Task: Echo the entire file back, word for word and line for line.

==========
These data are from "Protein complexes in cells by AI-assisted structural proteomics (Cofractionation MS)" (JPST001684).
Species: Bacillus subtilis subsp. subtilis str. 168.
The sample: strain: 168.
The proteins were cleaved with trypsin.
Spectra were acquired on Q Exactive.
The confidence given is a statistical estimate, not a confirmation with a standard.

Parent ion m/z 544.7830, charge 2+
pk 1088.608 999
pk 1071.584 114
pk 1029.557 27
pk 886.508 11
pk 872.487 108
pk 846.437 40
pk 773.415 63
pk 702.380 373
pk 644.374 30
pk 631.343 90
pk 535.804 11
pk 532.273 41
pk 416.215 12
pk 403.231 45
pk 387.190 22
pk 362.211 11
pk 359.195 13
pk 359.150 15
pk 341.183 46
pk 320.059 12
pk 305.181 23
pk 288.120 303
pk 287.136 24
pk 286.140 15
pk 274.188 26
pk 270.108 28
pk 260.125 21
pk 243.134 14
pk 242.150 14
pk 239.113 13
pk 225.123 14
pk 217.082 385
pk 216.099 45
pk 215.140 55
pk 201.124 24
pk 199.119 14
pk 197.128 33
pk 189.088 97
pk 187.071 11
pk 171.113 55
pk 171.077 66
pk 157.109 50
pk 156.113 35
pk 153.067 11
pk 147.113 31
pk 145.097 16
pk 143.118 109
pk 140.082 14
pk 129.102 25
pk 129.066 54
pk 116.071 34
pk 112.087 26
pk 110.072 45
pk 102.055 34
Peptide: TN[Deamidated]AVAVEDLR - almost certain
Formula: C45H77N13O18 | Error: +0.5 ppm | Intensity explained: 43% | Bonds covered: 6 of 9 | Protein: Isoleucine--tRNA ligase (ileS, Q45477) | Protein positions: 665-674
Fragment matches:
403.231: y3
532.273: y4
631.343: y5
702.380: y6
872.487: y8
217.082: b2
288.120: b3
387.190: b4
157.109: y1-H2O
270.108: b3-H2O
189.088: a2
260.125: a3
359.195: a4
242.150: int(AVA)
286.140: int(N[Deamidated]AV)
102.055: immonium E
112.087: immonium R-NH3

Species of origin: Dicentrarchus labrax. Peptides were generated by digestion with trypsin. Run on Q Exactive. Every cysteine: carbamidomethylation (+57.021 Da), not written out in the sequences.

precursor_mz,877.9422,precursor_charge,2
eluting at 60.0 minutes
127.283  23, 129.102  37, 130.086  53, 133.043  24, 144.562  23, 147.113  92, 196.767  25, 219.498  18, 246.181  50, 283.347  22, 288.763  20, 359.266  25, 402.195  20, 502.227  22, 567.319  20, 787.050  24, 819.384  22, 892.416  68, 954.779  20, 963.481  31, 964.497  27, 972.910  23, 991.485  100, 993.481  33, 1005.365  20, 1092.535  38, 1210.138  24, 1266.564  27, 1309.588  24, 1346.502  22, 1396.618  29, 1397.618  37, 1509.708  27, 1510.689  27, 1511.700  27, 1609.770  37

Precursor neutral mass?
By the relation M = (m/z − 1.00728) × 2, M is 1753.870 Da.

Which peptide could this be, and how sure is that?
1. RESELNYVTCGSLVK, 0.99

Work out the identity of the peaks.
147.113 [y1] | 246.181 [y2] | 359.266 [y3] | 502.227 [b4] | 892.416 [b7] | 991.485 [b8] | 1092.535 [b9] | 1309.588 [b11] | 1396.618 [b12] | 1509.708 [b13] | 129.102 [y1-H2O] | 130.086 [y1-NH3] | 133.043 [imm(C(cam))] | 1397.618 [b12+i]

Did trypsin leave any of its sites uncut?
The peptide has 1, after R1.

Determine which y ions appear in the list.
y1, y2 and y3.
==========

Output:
These data are from "Protein complexes in cells by AI-assisted structural proteomics (Cofractionation MS)" (JPST001684).
Species: Bacillus subtilis subsp. subtilis str. 168.
The sample: strain: 168.
The proteins were cleaved with trypsin.
Spectra were acquired on Q Exactive.
The confidence given is a statistical estimate, not a confirmation with a standard.

Parent ion m/z 544.7830, charge 2+
pk 1088.608 999
pk 1071.584 114
pk 1029.557 27
pk 886.508 11
pk 872.487 108
pk 846.437 40
pk 773.415 63
pk 702.380 373
pk 644.374 30
pk 631.343 90
pk 535.804 11
pk 532.273 41
pk 416.215 12
pk 403.231 45
pk 387.190 22
pk 362.211 11
pk 359.195 13
pk 359.150 15
pk 341.183 46
pk 320.059 12
pk 305.181 23
pk 288.120 303
pk 287.136 24
pk 286.140 15
pk 274.188 26
pk 270.108 28
pk 260.125 21
pk 243.134 14
pk 242.150 14
pk 239.113 13
pk 225.123 14
pk 217.082 385
pk 216.099 45
pk 215.140 55
pk 201.124 24
pk 199.119 14
pk 197.128 33
pk 189.088 97
pk 187.071 11
pk 171.113 55
pk 171.077 66
pk 157.109 50
pk 156.113 35
pk 153.067 11
pk 147.113 31
pk 145.097 16
pk 143.118 109
pk 140.082 14
pk 129.102 25
pk 129.066 54
pk 116.071 34
pk 112.087 26
pk 110.072 45
pk 102.055 34
Peptide: TN[Deamidated]AVAVEDLR - almost certain
Formula: C45H77N13O18 | Error: +0.5 ppm | Intensity explained: 43% | Bonds covered: 6 of 9 | Protein: Isoleucine--tRNA ligase (ileS, Q45477) | Protein positions: 665-674
Fragment matches:
403.231: y3
532.273: y4
631.343: y5
702.380: y6
872.487: y8
217.082: b2
288.120: b3
387.190: b4
157.109: y1-H2O
270.108: b3-H2O
189.088: a2
260.125: a3
359.195: a4
242.150: int(AVA)
286.140: int(N[Deamidated]AV)
102.055: immonium E
112.087: immonium R-NH3

Species of origin: Dicentrarchus labrax. Peptides were generated by digestion with trypsin. Run on Q Exactive. Every cysteine: carbamidomethylation (+57.021 Da), not written out in the sequences.

precursor_mz,877.9422,precursor_charge,2
eluting at 60.0 minutes
127.283  23, 129.102  37, 130.086  53, 133.043  24, 144.562  23, 147.113  92, 196.767  25, 219.498  18, 246.181  50, 283.347  22, 288.763  20, 359.266  25, 402.195  20, 502.227  22, 567.319  20, 787.050  24, 819.384  22, 892.416  68, 954.779  20, 963.481  31, 964.497  27, 972.910  23, 991.485  100, 993.481  33, 1005.365  20, 1092.535  38, 1210.138  24, 1266.564  27, 1309.588  24, 1346.502  22, 1396.618  29, 1397.618  37, 1509.708  27, 1510.689  27, 1511.700  27, 1609.770  37

Precursor neutral mass?
By the relation M = (m/z − 1.00728) × 2, M is 1753.870 Da.

Which peptide could this be, and how sure is that?
1. RESELNYVTCGSLVK, 0.99

Work out the identity of the peaks.
147.113 [y1] | 246.181 [y2] | 359.266 [y3] | 502.227 [b4] | 892.416 [b7] | 991.485 [b8] | 1092.535 [b9] | 1309.588 [b11] | 1396.618 [b12] | 1509.708 [b13] | 129.102 [y1-H2O] | 130.086 [y1-NH3] | 133.043 [imm(C(cam))] | 1397.618 [b12+i]

Did trypsin leave any of its sites uncut?
The peptide has 1, after R1.

Determine which y ions appear in the list.
y1, y2 and y3.